How significant is the impact of less handling? It depends on how proficient the producer is. According to Grubb, “a really good operator will get 285 days out of the year uptime, a really good operator. It’s not unusual for production to be down in the 50% – 60% range.” A system that reduces downtime lowers cost. Grubb says this is only one of several “operational benefits.”
Grubb’s company, 4M, is a partnership between RMX Technologies (the owner of the plasma oxidation technology), oven-maker Litzler, and acrylic fiber producer Dralon. RMX developed the plasma oxidation technology as part of a collaboration with the US Dept. of Energy’s Oak Ridge National Laboratory that began in 2004.
4M has been running a small plasma oxidation oven for about 2 years. It is capable of producing 1 ton of CF per year. 4M has been oxidizing batches of precursor for a variety of CF producers, to demonstrate the efficacy of their system. The producers have been bringing in their own precursor, running it through 4M’s oven, and then performing the carbonization and surface treatment steps on their own equipment.
The tested results of these demonstration runs are not publicly available. 4M does this work under confidentiality agreements, the producers using it perform their own testing but don’t share it. However, Grubb is able to report in general about the that comes out of it. “They’re telling us that the fiber seems to be “better” and seems to be a stronger fiber.” Stronger, specifically, in terms of tensile strength. The system is making better fiber using the same precursor as conventionally-produced CF.
This gives rise to the other major cost-reduction expectations. The improved tensile strength appears to be caused by plasma oxidation acting more deeply into the thickness of the fiber. If it can make better fiber from the same precursor, could it make the same CF from a lesser-grade, less expensive precursor?
Most of the PAN that is made is textile grade, and costs about $1.50/lb. Higher-grade PAN, necessary for making acceptably strong CF in the conventional process, costs about $6.00/lb.
4M is working on the possibility of using something more like textile-grade PAN, and making up the performance difference through its more effective oxidation. “We are working with several of worlds’ leading PAN producers,” explains Grubb, “to validate that we can use textile grade PAN to make industrial grade CF. It’s never going to be aerospace grade. But we believe we can take a lower-grade precursor and make an acceptable CF. If we can use the textile precursor, we can cut the price half.”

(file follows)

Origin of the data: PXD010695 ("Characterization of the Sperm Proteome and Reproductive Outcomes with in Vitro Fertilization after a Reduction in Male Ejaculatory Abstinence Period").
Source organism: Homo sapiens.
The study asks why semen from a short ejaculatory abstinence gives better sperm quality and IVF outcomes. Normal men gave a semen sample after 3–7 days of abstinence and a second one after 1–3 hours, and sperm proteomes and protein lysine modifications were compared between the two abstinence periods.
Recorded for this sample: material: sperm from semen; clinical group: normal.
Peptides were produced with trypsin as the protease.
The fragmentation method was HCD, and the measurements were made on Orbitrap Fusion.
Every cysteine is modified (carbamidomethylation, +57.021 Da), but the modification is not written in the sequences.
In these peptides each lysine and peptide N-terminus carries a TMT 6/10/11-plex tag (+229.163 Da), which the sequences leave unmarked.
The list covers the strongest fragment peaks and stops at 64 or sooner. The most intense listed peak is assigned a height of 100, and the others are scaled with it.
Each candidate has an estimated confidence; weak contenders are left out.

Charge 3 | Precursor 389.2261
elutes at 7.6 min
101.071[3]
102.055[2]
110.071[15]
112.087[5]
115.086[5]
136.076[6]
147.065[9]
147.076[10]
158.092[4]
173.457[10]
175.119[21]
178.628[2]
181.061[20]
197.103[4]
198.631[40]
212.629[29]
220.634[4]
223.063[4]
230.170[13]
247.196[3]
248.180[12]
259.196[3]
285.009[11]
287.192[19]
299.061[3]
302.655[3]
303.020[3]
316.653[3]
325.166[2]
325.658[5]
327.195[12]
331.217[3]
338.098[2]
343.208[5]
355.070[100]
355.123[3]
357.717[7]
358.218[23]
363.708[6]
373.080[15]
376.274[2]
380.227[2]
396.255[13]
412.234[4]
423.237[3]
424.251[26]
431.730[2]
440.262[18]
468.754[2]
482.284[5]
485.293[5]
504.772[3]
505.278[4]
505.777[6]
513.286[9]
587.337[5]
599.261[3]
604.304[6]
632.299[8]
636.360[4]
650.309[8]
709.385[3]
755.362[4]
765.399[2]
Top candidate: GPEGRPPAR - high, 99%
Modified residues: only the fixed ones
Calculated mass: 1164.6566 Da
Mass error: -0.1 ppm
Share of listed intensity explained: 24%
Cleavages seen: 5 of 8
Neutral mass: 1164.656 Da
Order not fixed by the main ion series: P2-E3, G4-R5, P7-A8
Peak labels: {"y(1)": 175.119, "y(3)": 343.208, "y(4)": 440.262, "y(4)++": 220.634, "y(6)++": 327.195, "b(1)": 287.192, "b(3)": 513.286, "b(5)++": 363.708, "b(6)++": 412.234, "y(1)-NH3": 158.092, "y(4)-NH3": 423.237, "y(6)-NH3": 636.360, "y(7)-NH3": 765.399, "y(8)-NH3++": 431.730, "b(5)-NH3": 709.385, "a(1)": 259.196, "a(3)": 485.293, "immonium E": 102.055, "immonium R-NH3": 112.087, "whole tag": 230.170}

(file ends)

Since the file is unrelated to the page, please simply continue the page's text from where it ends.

They have even experimented with bio-based precursor sources. “We’ve processed a lignin fiber and converted it to CF. It was more of a mat. That’s been done before, but using conventional technology, they were taking 10 hours to process the kind of mat we processed in 2 hours.”
The commercial roll-out of plasma oxidation technology is probably not very far off. “We’ve been running the 1-ton machine for a couple years,” Grubb says. “Now the question is, is it scalable? We’re building a 175-ton machine now. It will be operational in about a year.”
True industrial-level production will require a 1500-ton machine. It would cost about $6 million, consistent with cost of current tech for oxidation step.
“The projection for the auto industry is 3x-4x demand growth per year,” Grubb continues. “We’re being primarily driven by that. If the market really grows the way Composites World magazine is saying it will, there will be need for a minimum of 100 new production lines in the next decade, if there’s no reduction in cost. If there’s a significant cost reduction, we could need as many as a thousand new lines.”
And of course, if the cost comes down, architectural applications may well increase, driving demand even higher. CF may lose its chic, but its performance will still be every bit as cool.